Study Reveals Early Fears Linked To Future Anxiety & Depression

According to a recent early risk factors are related to children’s temperament and a neural process.

Tanya Srivastava
Written by: Tanya SrivastavaUpdated at: Oct 27, 2022 17:05 IST
Study Reveals Early Fears Linked To Future Anxiety & Depression

Depression and anxiety are the two most leading causes of of mental illnesses. It leads to severities that in the longer run affect the daily functioning of an individual. According to a recent study led by a scientist at The University of Texas at Dallas, early risk factors are related to children’s temperament and a neural process which could help in prior informing if or not an individual might develop depression and anxiety in their adolescence and early adulthood.

The study was published in JAMA Psychiatry. It targeted people between the ages of four months to 26 years. Lead author of the study and assistant professor of psychology in the School of Behavioral and Brain Sciences Dr. Alva Tang noted that individuals who are more feared in their childhood are more likely to be vulnerable and depression prone later in the life.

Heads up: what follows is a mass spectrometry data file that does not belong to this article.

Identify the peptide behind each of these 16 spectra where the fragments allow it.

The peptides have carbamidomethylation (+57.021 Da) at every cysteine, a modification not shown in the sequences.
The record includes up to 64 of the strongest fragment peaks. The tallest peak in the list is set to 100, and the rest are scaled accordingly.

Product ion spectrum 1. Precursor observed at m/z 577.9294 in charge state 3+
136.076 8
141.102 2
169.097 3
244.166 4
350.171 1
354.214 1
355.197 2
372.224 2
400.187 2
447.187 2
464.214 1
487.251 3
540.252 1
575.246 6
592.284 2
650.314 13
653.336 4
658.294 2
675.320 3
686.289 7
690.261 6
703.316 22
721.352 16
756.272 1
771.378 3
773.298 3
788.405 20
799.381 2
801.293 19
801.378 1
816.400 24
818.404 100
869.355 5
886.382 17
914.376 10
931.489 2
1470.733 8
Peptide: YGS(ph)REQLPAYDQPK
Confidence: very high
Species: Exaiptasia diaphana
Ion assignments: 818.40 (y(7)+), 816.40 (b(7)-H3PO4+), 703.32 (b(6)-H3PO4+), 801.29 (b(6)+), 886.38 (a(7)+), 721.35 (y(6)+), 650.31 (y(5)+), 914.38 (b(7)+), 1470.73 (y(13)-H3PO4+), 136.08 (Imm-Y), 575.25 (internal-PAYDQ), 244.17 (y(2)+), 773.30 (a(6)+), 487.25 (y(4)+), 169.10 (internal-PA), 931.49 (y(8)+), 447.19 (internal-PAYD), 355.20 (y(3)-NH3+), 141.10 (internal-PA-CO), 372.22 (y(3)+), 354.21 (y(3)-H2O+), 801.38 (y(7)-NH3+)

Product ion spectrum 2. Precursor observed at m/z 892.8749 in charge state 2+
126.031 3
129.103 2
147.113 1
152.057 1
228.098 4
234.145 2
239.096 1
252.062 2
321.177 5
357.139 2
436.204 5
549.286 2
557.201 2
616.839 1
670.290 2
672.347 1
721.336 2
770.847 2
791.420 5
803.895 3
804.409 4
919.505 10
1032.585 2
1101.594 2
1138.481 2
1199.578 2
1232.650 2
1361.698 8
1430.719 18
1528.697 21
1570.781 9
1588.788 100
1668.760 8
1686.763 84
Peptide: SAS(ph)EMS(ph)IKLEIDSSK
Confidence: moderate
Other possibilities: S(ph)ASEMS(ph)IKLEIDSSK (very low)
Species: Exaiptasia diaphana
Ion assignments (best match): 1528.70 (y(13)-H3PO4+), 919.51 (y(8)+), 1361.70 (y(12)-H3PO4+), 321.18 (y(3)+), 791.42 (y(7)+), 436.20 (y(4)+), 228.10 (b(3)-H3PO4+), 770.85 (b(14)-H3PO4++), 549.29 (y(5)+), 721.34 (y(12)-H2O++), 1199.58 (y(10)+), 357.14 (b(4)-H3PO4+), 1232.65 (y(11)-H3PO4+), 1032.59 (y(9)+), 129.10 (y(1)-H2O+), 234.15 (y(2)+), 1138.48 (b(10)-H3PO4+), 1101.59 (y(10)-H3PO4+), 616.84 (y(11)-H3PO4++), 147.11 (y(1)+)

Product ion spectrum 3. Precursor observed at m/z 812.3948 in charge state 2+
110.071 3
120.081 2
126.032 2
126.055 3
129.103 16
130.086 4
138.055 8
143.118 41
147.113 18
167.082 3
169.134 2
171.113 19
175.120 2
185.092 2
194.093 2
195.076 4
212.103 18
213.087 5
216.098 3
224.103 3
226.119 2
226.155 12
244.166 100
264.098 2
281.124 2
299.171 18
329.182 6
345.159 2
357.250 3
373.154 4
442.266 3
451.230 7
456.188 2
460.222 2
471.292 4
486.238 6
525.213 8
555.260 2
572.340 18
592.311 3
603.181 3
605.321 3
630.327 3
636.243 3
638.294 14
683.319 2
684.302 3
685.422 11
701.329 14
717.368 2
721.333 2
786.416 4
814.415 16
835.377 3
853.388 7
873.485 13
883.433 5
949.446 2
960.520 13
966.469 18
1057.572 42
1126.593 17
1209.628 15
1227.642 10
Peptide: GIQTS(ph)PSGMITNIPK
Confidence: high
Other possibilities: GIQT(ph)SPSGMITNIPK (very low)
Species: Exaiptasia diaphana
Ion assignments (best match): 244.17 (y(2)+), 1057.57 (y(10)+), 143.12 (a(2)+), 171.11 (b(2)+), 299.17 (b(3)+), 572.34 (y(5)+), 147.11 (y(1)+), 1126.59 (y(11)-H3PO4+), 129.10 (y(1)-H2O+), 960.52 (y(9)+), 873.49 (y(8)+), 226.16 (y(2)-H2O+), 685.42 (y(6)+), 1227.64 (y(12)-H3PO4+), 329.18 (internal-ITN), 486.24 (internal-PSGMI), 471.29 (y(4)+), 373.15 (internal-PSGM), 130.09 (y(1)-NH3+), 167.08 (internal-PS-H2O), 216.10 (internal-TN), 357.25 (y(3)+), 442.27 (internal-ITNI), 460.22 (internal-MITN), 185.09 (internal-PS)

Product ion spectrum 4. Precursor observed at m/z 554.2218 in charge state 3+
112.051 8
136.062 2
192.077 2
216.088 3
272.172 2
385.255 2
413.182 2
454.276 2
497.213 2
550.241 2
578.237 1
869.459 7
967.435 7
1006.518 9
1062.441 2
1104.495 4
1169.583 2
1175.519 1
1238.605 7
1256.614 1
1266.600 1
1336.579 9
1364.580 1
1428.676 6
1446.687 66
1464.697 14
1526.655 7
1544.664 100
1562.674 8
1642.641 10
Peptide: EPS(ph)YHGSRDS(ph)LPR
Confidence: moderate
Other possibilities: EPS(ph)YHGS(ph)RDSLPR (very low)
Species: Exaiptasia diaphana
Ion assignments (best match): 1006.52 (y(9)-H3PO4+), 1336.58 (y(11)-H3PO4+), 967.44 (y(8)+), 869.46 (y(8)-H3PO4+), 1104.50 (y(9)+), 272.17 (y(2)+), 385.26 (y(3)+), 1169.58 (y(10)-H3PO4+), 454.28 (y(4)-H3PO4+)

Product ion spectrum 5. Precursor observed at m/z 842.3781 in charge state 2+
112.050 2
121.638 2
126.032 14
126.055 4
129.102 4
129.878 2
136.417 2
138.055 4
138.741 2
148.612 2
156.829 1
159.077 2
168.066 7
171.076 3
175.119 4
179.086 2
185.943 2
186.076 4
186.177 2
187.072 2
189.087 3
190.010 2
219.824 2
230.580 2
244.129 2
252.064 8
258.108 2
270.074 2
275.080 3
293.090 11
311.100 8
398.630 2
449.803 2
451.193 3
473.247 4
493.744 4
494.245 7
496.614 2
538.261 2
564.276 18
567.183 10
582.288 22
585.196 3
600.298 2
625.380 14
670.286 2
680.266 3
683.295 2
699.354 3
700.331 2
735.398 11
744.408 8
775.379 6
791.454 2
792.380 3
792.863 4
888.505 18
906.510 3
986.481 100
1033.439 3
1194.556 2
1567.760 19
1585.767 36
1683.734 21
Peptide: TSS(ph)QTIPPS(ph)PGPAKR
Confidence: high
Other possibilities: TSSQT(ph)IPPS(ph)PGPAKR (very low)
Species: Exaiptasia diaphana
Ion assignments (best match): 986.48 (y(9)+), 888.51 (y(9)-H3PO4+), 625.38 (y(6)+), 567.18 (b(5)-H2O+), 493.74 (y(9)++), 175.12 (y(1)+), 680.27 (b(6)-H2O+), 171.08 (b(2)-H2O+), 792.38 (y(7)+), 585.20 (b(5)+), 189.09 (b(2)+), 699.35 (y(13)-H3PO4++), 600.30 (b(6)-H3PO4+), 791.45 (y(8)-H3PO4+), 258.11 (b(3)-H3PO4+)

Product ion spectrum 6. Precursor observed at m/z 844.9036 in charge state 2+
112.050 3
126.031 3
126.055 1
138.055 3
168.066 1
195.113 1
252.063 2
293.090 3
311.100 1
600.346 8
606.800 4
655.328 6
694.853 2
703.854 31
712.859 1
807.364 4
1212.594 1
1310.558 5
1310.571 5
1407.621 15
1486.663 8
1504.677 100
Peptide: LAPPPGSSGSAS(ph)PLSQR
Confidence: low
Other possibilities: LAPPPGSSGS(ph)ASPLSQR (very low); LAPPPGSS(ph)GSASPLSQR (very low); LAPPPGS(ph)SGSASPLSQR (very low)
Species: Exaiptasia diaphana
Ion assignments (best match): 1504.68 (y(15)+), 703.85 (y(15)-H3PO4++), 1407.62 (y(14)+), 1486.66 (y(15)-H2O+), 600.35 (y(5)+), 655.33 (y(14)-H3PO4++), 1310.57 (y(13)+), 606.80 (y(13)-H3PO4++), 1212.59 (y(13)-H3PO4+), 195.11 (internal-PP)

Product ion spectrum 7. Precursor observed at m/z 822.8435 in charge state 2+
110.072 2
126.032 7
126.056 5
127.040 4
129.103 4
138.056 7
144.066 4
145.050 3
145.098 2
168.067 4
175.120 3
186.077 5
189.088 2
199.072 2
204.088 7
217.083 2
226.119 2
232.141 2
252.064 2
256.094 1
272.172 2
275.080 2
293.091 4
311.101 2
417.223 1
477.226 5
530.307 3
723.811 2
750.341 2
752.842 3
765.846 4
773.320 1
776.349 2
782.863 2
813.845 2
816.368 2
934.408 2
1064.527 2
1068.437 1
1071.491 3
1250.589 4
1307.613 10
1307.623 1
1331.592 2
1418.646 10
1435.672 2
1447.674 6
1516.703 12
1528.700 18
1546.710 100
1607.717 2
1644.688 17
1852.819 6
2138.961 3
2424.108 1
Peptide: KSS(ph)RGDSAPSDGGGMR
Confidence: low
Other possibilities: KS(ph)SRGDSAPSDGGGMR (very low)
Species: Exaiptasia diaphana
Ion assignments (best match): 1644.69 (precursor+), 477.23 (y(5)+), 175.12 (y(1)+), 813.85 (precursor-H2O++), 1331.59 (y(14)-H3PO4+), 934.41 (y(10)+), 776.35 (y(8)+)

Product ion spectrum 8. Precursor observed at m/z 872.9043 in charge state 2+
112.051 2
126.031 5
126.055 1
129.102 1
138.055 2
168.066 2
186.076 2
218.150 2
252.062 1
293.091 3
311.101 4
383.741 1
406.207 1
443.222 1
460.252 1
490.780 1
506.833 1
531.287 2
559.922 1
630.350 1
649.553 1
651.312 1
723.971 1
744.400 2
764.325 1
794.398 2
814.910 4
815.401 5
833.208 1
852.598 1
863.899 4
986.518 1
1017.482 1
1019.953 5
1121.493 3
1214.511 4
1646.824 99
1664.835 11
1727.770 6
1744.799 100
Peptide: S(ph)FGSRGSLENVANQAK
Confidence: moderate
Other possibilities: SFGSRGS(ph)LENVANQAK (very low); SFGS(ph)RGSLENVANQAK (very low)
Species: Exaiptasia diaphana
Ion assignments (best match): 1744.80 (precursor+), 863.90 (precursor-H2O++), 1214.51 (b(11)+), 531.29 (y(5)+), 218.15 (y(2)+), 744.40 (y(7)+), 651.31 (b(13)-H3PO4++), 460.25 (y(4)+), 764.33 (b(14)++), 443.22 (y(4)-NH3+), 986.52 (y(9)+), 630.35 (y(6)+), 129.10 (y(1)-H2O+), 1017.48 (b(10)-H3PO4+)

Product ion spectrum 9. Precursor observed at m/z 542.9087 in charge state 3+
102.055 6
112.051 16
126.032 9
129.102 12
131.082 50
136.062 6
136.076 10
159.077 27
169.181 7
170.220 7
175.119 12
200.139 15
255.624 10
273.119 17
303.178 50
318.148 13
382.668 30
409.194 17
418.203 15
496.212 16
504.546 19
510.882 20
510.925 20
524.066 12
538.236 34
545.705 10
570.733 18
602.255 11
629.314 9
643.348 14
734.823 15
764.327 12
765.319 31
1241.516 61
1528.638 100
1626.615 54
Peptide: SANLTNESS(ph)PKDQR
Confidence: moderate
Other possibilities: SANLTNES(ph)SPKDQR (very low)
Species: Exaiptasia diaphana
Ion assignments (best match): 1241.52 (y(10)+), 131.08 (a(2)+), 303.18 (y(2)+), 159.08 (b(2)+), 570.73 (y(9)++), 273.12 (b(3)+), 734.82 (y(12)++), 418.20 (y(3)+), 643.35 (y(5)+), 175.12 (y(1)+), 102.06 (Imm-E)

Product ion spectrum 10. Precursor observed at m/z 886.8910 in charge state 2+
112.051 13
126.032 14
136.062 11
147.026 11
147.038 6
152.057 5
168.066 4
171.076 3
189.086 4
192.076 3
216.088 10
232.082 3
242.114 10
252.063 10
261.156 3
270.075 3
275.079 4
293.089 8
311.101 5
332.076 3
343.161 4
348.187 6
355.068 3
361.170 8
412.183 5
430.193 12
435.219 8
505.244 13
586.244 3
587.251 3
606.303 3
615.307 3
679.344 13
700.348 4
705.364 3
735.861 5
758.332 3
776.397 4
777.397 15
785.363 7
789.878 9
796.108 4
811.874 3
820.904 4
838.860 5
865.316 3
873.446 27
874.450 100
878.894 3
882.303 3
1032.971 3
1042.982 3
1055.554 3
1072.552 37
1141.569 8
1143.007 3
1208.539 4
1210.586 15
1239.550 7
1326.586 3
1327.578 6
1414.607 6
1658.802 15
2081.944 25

"The findings highlight different mechanisms in the brain and relate them to who is at greater risk for developing different mental health issues. These results could further help in informing the development of prevention-oriented treatments tailored to the individual," said Tang.

Also read: Expert Talk: Quick Dos and Don'ts To Keep Your Brain Healthy And Fit

Study Reveals Early Fears Linked To Future Anxiety And Depression

"We already know that inhibited children are more likely to have anxiety disorders later in life, particularly social anxiety, which starts in late childhood to adolescence. Less has come into light about depression, which generally has a later onset, in young adulthood. However, we do know that people who have had an anxiety disorder are 50 to 60 percent more likely to face depression later in their life, so inhibited children should have higher risk for developing depression as well,” she added.

During the analysis of the study, the researchers found that the link between inhibition at 14 to 24 months of age and worsening depressive symptoms from ages 15 to 26 was present only among the individuals who also showed blunted activity in the ventral striatum as adolescents. In other words, there was no similar association with anxiety per se. Anxiety and depression are two complex conditions which in turn could be set off by a multitude of factors including genetic, and environmental. 

Disclaimer